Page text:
Carry-on bags: While most airlines still offer two carry-ons for free, some charge from $15 to $50, like on Allegiant, Frontier, Spirit, and United (depending on fare type). Spirit even charges $100 for a bag you decide to check at the gate.

Drinks: Allegiant and Spirit don't even offer water for free.

Snacks and other food: These can vary a lot in price — but are certainly more expensive to buy on the plane than to bring from home or buy at the airport. (American, Delta, JetBlue, and Southwest still offer complimentary snacks, though.)

While some of these fees are avoidable — say, by packing carefully, so you don't need a large carry-on that goes in the overhead bin — if you know you're going to pay a fee, it's often best to pay it in advance. Many airlines offer discounts for paying up front, with higher prices at the check-in desk. You could also investigate different fare classes; if you plan to pay for more legroom, is it cheaper to just book business class instead?

This story originally appeared on DealNews.

You've read  of  free articles. Subscribe to continue.

Dear Reader,

About a year ago, I happened upon this statement about the Monitor in the Harvard Business Review – under the charming heading of “do things that don’t interest you”:

“Many things that end up” being meaningful, writes social scientist Joseph Grenny, “have come from conference workshops, articles, or online videos that began as a chore and ended with an insight. My work in Kenya, for example, was heavily influenced by a Christian Science Monitor article I had forced myself to read 10 years earlier. Sometimes, we call things ‘boring’ simply because they lie outside the box we are currently in.”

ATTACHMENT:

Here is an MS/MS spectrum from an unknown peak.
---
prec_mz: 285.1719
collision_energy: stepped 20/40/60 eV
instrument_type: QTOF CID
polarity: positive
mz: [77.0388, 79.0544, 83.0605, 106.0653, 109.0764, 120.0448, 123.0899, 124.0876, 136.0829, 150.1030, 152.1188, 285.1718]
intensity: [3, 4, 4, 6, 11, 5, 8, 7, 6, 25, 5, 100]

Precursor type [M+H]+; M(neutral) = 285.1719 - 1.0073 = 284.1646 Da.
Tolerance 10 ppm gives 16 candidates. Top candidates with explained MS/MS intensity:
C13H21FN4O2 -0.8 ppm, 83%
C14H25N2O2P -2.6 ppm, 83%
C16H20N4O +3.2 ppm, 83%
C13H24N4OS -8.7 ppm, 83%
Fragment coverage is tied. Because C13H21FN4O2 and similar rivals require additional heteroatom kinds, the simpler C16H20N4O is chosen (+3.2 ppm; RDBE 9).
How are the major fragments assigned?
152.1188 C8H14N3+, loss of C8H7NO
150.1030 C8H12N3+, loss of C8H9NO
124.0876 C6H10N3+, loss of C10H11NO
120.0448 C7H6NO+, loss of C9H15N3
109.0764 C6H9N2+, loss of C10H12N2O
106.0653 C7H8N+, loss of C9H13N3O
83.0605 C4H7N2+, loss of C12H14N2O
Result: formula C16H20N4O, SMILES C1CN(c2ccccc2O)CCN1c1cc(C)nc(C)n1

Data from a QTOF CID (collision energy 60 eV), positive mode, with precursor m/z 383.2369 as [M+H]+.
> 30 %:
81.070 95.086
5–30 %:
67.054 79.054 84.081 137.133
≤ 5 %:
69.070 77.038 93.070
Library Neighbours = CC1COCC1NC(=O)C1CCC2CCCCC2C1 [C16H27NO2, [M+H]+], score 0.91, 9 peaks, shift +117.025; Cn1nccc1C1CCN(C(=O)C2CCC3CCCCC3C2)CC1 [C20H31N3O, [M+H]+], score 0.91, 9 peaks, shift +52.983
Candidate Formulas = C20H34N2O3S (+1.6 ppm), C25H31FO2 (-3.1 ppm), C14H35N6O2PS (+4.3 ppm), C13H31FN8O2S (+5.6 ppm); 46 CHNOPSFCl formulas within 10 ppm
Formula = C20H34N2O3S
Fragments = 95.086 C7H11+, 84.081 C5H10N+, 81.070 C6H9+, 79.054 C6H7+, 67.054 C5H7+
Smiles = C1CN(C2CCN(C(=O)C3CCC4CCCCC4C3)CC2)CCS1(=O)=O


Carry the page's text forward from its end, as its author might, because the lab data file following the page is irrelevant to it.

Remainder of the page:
If you were to come up with a punchline to a joke about the Monitor, that would probably be it. We’re seen as being global, fair, insightful, and perhaps a bit too earnest. We’re the bran muffin of journalism.

But you know what? We change lives. And I’m going to argue that we change lives precisely because we force open that too-small box that most human beings think they live in.

The Monitor is a peculiar little publication that’s hard for the world to figure out. We’re run by a church, but we’re not only for church members and we’re not about converting people. We’re known as being fair even as the world becomes as polarized as at any time since the newspaper’s founding in 1908.

We have a mission beyond circulation, we want to bridge divides. We’re about kicking down the door of thought everywhere and saying, “You are bigger and more capable than you realize. And we can prove it.”

If you’re looking for bran muffin journalism, you can subscribe to the Monitor for $15. You’ll get the Monitor Weekly magazine, the Monitor Daily email, and unlimited access to CSMonitor.com.

QR Code to 5 ways to book cheaper flights
Read this article in
QR Code to Subscription page
Start your subscription today